The Dichotomy Between Services and SaaS

Key Points
· Misaligned accountabilities and incentives cause internal and external tensions in partnerships
· There upside in addressing this for customer success / retention and product positioning
· Effective programs capitalize on complementary elements and mitigate conflicting structures of these two dichotomous business models

Examining Complements and Conflicts

I was first introduced to the Business Model Canvas as an Associate at Pariveda. I took an internal course called Strategic Thinking, led by Susan Paul, one of our Managing Vice Presidents in Dallas. To this day, I continue to reference and adapt this framework, which is a particularly fitting tool to help examine partnerships.

One of the most straightforward ways to get to the root of potential value-add is to look at which elements have synergies, and which do not. For this exercise, I took a subset of the canvas and compared the two archetypal business models for a SaaS Company and a Services Firm.

My observation is that the strongest complements exist between SaaS Companies and Services Firms within Value Proposition, Key Activities and how Customer Relationships are approached.

Customer Relationships - SaaS Companies are often good at building strong communities, robust documentation, and driving scalable self-service behaviors for their core Personas. Differently, Services Firms are typically focused on nurturing long-term, trust directly with individual end-customers who reward them with repeat business. This is a great example of where complementary strengths can be leveraged through a partnership to meet the varied needs of customers depending on the circumstances.

Revenue and Cost Structures – These are significantly different between the two organizations and shape much of the core operations. For example, SaaS companies naturally reap exponential economies of scale. There is no such thing in the Services world, which is more linear. If not mitigated through the partnership model, the discrepancies here can be a major problem.

Overall, this is not an exhaustive comparison, but I want to illustrate that we need to look critically at the business models to align partnerships to value for the partners and, ultimately, the customer.

Examining Complements and Conflicts in Business Models

Another incredibly important angle is the aspect of trust, which is at the core of advisory work such as Professional Services. A time-tested framework that I really like is the Trust Equation. This comes from the book The Trusted Advisor by Maister, Green and Galford.

Effective partnerships with Services Firms must fill the need for credibility, reliability, intimacy and self-orientation.

Trust Questions

How do I demonstrate that I am credible enough on this subject and solution?
How do I ensure that the solution is reliable and does what I say it does?
How can I give my customers a sense of safety and confidentiality?
How do I prove that I am truly focused on the client and not my own selfish objectives or appearances?

Couple the trust questions with the questions regarding the value proposition for the partnership:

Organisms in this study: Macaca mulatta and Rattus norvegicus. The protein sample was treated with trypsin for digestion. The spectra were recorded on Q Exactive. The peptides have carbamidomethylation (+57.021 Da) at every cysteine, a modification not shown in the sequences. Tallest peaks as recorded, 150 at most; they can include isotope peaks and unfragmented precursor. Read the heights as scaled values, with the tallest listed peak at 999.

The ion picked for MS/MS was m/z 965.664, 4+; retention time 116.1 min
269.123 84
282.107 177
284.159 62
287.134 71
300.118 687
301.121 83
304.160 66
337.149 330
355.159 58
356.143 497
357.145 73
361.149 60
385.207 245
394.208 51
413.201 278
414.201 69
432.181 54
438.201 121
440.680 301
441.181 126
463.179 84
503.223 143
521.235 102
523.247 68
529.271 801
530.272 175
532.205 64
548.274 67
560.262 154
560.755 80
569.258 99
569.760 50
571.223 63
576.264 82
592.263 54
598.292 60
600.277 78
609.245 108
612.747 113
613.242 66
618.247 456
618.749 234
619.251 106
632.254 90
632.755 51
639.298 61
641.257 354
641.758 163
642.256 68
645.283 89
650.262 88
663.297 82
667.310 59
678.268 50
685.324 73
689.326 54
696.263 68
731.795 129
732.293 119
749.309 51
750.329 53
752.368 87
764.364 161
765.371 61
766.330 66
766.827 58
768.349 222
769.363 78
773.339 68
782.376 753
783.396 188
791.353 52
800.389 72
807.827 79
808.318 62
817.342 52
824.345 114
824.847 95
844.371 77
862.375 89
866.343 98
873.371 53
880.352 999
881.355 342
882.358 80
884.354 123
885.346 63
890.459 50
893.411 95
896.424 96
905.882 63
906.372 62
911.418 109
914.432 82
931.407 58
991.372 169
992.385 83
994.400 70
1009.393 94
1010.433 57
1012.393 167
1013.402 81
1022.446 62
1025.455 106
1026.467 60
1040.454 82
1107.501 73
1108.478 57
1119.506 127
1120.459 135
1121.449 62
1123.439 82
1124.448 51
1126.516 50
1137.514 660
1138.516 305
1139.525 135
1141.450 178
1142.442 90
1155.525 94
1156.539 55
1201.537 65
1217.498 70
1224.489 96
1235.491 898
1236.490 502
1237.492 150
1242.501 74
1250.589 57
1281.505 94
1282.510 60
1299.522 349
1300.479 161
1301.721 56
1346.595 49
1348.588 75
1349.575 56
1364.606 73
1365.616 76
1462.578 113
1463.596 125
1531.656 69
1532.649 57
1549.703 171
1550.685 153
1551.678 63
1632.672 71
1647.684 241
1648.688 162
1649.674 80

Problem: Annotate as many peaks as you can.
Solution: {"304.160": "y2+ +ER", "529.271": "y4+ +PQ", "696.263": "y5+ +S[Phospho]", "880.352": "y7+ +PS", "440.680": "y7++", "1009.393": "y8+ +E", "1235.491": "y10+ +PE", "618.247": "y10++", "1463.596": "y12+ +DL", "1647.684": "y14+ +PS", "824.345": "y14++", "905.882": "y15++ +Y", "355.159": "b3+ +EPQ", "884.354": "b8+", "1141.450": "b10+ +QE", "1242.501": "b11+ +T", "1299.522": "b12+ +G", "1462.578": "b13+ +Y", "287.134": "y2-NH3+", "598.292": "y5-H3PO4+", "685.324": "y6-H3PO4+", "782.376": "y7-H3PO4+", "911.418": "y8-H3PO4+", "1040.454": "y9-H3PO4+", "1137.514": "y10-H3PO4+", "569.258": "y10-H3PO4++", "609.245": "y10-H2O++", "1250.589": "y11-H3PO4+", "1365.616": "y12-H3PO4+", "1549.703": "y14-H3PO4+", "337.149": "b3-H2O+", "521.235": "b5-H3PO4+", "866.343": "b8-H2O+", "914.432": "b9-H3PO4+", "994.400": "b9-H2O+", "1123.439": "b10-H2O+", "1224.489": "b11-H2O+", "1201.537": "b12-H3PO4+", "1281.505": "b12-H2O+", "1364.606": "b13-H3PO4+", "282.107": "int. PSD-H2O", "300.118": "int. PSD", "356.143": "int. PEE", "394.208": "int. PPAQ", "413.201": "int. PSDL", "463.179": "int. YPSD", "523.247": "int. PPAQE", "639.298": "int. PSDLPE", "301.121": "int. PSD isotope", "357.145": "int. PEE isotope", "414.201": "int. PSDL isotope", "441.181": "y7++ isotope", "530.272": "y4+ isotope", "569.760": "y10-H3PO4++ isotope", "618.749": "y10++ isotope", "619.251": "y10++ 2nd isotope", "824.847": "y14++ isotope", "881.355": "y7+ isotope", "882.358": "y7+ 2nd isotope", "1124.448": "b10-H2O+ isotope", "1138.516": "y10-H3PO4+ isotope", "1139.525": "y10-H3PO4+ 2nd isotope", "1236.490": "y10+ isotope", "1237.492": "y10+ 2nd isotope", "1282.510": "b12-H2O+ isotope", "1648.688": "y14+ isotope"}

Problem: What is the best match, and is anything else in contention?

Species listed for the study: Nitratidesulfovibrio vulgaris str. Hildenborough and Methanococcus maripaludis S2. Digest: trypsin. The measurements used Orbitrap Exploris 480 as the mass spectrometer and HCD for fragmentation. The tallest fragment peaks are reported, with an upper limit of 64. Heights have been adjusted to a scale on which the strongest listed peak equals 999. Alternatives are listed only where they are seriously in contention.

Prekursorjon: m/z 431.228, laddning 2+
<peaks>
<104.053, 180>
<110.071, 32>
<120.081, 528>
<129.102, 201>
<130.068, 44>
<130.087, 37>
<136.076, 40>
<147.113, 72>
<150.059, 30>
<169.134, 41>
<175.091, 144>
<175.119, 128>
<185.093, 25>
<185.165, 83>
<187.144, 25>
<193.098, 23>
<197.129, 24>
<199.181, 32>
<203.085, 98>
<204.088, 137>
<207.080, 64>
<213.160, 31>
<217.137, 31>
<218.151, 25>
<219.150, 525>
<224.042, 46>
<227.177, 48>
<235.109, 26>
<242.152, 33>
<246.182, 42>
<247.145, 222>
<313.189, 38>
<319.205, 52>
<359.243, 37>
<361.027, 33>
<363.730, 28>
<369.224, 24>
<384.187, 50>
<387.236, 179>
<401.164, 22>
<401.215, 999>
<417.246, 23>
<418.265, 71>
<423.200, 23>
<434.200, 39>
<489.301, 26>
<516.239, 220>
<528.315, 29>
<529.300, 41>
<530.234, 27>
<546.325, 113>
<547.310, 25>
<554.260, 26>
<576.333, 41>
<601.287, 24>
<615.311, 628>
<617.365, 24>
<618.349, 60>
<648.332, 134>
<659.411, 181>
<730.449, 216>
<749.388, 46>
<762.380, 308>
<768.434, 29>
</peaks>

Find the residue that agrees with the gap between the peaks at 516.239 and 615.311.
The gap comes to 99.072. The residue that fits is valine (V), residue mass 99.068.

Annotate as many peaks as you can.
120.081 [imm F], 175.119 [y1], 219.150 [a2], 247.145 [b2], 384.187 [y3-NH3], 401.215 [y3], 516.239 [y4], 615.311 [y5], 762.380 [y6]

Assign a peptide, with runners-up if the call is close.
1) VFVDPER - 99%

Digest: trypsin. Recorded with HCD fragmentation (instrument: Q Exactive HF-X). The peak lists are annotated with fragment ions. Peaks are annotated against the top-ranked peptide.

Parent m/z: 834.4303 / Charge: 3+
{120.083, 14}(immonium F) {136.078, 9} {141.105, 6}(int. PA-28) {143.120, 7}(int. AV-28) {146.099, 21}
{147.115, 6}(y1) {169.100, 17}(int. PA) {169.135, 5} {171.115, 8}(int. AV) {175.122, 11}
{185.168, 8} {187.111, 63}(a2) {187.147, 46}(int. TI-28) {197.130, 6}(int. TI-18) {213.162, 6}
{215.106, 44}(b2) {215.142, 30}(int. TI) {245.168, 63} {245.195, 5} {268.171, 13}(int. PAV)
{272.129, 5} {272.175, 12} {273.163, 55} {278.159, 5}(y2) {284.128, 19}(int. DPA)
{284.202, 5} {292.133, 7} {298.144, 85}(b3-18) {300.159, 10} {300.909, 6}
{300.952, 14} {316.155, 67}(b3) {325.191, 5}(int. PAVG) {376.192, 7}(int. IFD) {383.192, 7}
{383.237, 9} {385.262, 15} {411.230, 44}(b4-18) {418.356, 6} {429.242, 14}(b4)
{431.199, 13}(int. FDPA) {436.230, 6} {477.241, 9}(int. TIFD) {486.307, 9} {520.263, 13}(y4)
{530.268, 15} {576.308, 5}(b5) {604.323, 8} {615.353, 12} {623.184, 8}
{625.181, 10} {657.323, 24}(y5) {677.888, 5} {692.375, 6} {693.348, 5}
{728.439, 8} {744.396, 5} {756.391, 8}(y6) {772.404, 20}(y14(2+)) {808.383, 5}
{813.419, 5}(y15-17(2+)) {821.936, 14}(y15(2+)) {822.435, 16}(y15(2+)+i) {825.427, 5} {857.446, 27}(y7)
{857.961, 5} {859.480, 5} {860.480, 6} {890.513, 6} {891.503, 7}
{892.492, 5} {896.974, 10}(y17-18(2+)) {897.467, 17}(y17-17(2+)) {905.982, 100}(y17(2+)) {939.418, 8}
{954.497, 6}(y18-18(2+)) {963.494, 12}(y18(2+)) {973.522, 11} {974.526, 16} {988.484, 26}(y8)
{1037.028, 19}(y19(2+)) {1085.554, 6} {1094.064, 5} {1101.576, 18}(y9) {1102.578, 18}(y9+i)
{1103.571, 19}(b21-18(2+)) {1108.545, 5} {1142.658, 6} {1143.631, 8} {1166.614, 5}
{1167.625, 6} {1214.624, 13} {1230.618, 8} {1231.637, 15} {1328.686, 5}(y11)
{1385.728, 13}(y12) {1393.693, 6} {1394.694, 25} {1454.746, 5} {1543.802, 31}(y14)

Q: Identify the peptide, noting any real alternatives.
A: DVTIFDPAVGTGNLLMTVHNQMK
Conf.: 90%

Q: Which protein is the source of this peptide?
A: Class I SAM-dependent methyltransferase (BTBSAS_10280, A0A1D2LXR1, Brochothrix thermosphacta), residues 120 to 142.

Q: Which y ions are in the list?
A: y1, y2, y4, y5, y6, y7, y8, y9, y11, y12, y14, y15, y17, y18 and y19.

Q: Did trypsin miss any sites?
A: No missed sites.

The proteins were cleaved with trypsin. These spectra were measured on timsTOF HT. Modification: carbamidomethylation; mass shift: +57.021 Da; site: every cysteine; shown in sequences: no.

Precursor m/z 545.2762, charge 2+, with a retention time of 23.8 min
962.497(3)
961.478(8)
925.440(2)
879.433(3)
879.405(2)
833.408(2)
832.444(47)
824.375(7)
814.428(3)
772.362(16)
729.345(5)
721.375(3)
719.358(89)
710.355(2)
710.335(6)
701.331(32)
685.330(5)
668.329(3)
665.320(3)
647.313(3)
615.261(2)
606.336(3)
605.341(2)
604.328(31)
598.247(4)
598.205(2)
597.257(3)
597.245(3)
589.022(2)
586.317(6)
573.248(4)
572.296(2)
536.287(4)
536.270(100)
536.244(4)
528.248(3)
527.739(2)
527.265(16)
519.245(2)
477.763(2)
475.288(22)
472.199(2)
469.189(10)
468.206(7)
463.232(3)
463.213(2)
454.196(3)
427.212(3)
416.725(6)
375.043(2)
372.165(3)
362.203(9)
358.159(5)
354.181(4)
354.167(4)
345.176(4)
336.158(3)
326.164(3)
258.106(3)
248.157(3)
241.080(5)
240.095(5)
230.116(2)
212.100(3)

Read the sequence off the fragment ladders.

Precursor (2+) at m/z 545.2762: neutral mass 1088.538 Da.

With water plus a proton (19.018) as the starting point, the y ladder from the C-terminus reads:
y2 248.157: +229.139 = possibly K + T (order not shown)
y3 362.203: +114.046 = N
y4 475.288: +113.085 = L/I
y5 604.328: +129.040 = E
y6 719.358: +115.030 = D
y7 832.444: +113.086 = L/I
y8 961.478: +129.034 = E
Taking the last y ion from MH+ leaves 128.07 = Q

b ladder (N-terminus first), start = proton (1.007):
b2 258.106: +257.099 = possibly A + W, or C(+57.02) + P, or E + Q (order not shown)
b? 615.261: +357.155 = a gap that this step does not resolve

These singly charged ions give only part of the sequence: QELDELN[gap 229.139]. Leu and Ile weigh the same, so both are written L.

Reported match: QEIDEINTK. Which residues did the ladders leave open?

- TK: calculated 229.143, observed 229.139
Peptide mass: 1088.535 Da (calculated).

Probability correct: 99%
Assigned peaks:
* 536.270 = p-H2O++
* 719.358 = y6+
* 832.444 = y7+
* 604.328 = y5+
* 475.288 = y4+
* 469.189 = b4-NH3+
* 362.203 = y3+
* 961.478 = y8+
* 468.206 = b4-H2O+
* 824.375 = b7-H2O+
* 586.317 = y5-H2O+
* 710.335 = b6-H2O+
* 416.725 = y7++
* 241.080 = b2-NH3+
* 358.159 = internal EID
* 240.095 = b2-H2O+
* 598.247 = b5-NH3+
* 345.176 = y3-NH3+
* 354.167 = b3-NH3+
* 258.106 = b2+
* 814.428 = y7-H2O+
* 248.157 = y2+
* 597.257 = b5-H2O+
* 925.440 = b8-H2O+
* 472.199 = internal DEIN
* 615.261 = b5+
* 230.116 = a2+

Core Partner Value Proposition Questions

What is the market demand for the product and partnership?
What potential services revenue exists for me?
How much utilization will it cost to upskill a practice?
What current skill sets or practices will I need to displace?

We also need to address internal tensions that arise within the SaaS company. Below is a handful of the most common concerns internally, particularly with sales and account management:

What if I was already talking to that client?
Why should partnerships be my job?
What if the partner boxes me out, slows me down, or blows up my deal?
Why should I trust a partner to know our product better than me?
How do I even work with a partner?

Services Gaps are Responsible for Churn

But why does strategically aligning with Services Firms even matter then? Because this Service Gap causes churn. According to Bain & Company, a customer is four times more likely to defect to a competitor if the problem is service-related than price- or product-related.

Accenture Global CSR

Furthermore, Defaqto Research finds that 55% of customers would pay extra to guarantee better service. This means that by addressing the Service Gap we can reduce churn, drive topline revenue and unlock a scaling mechanism for the most un-scalable resource-intensive component of the SaaS business model: customer success and professional services.

Some immediate questions come to mind for how to quantify the cost of a Services Gap:

How much churn could I eliminate through Services Partners?
How can Services Partners help improve retention and scale adoption?
How will Services Partners help me improve my NPS?
How can I elevate pricing and positioning through Services Partners?

Focus on the Whole Product

A Services Gap is typically a symptom of incomplete focus on the Whole Product, a widely known concept described in Geoffrey A. Moore’s Crossing the Chasm. Moore shines a light on the holistic needs surrounding a generic product, such as training, support, standards, procedures and integration. Failing to deliver a Whole Product often leads to disillusionment and eroded customer relationships.

Services Firms may be a viable solution to address the broader, non-core needs that your customers have. In the final article of this series, I’ll lay out my approach for how to take action, design, and manage partnerships through a product-led approach.

Next up: Building a Better Model for SaaS and Services Collaboration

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